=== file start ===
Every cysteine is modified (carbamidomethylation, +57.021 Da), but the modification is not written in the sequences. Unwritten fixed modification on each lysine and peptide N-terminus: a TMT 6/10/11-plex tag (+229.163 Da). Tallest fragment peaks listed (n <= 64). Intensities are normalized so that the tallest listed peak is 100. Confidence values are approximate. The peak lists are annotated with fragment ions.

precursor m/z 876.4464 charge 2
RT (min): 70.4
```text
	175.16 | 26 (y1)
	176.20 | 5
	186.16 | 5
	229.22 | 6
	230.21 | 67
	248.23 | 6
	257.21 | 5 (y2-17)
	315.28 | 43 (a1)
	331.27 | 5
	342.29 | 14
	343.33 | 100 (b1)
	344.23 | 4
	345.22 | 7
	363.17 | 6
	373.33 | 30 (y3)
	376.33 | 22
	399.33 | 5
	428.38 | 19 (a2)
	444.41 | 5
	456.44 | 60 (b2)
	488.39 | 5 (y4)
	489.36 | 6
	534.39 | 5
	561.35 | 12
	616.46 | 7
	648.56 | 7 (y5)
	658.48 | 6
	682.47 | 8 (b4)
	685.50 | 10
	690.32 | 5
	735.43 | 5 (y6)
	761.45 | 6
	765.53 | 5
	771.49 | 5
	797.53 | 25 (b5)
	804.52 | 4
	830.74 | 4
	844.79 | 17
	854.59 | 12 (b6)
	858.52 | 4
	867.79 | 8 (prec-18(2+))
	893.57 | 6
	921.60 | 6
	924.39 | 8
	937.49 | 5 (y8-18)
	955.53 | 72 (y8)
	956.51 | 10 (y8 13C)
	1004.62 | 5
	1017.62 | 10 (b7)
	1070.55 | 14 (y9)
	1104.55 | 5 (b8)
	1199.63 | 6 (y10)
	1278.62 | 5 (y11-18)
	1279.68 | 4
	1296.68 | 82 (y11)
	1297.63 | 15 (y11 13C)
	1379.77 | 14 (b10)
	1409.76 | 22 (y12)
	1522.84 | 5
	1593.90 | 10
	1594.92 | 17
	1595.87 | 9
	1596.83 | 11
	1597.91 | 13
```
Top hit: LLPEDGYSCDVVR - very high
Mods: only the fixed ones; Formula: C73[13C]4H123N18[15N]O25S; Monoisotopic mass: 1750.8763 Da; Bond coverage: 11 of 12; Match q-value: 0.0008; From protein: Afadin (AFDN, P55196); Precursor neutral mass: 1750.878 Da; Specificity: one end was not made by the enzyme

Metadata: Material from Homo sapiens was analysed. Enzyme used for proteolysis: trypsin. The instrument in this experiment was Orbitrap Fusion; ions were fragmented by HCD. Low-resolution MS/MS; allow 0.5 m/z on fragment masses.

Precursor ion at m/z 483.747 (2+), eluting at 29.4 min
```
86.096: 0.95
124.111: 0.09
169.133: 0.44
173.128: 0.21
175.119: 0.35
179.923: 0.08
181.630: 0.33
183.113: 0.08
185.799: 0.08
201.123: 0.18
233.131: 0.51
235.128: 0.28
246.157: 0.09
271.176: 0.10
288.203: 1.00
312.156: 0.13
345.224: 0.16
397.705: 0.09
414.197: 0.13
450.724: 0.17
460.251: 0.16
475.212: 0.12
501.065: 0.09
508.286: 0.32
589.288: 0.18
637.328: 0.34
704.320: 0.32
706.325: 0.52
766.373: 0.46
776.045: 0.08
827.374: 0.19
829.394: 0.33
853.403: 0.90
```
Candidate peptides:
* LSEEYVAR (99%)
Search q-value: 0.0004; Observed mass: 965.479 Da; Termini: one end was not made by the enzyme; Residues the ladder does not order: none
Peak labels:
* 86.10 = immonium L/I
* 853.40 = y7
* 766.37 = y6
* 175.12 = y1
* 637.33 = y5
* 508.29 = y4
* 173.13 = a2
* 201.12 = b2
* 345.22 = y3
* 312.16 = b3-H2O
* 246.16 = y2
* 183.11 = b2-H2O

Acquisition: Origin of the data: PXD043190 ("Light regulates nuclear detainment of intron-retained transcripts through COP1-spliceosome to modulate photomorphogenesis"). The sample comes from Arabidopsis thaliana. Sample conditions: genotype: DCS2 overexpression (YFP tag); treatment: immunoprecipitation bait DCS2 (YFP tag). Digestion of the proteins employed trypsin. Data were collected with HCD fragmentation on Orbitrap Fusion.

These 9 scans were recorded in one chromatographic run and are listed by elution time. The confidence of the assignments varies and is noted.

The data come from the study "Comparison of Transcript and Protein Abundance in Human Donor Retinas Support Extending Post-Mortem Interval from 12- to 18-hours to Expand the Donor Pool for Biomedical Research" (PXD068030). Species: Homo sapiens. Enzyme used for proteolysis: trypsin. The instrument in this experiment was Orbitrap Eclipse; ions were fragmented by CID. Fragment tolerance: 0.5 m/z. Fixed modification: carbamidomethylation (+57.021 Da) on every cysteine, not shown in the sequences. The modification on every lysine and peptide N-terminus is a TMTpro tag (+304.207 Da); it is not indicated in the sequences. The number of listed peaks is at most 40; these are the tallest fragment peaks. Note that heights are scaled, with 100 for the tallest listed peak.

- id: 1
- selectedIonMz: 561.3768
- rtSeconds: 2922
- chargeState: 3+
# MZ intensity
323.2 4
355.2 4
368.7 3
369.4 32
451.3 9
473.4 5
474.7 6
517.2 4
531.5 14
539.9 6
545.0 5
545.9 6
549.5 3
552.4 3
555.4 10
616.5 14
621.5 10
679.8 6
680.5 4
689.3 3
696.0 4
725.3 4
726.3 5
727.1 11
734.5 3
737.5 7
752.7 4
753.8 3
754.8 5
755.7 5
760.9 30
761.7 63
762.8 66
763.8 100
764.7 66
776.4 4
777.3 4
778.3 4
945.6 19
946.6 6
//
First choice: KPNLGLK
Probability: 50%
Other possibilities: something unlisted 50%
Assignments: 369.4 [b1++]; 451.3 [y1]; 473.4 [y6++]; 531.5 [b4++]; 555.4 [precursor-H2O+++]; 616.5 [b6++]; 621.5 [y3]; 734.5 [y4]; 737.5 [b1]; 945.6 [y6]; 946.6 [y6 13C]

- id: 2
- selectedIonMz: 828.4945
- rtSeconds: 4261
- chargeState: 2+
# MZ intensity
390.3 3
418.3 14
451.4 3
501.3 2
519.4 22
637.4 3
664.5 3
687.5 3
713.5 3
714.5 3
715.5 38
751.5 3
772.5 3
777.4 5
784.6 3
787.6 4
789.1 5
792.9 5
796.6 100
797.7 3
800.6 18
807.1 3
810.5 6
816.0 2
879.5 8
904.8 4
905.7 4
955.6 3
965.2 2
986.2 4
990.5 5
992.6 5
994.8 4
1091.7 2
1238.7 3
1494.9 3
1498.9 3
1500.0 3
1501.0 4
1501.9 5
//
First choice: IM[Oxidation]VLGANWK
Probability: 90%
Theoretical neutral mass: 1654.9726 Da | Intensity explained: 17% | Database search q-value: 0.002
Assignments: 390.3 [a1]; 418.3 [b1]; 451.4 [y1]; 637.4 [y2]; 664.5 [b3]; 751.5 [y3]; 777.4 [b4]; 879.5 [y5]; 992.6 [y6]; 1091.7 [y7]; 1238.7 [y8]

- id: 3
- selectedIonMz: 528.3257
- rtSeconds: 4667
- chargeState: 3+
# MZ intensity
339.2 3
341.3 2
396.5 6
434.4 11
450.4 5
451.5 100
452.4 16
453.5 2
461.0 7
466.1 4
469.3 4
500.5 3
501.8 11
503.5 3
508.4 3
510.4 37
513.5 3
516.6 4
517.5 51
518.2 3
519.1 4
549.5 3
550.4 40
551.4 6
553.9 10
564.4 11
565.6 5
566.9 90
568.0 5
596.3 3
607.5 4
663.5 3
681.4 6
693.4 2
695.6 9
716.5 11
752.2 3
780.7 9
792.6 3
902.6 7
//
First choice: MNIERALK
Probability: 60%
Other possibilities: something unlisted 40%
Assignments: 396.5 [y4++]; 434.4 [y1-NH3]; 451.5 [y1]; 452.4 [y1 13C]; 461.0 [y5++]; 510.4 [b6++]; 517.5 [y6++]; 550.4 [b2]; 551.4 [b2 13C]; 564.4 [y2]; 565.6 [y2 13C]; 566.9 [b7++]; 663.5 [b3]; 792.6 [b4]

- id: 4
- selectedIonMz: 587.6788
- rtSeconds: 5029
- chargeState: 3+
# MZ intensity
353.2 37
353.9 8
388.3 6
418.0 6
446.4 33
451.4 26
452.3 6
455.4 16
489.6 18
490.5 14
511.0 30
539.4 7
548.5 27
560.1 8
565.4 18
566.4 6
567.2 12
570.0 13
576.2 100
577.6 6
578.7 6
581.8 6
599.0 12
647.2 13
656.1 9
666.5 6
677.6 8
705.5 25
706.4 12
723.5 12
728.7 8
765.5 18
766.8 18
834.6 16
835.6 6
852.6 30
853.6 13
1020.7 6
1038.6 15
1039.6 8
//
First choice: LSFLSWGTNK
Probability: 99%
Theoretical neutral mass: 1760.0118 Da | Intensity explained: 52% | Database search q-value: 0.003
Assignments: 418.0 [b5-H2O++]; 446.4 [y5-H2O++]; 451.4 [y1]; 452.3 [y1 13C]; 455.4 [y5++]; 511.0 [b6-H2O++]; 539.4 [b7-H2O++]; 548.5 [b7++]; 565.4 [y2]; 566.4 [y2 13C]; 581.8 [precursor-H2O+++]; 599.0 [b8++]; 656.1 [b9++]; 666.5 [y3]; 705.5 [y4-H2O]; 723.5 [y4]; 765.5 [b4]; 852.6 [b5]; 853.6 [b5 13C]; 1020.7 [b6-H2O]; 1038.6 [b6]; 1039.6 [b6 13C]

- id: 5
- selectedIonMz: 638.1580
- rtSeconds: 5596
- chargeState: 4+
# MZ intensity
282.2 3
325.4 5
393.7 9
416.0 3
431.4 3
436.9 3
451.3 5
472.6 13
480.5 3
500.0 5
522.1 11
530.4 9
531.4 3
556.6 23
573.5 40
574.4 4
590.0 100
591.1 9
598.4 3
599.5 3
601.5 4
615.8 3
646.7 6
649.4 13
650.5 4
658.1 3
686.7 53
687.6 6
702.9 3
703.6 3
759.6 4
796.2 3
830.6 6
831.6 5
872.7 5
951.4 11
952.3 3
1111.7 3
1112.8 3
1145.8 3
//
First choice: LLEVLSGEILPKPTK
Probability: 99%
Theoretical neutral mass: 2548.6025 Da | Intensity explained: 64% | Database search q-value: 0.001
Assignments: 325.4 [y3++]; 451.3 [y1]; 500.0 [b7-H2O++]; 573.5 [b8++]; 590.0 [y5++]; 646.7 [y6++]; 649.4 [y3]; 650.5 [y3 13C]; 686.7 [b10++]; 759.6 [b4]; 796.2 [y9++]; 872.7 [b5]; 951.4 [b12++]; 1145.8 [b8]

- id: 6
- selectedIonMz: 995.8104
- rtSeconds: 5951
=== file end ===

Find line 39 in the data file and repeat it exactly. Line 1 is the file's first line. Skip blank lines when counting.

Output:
	797.53 | 25 (b5)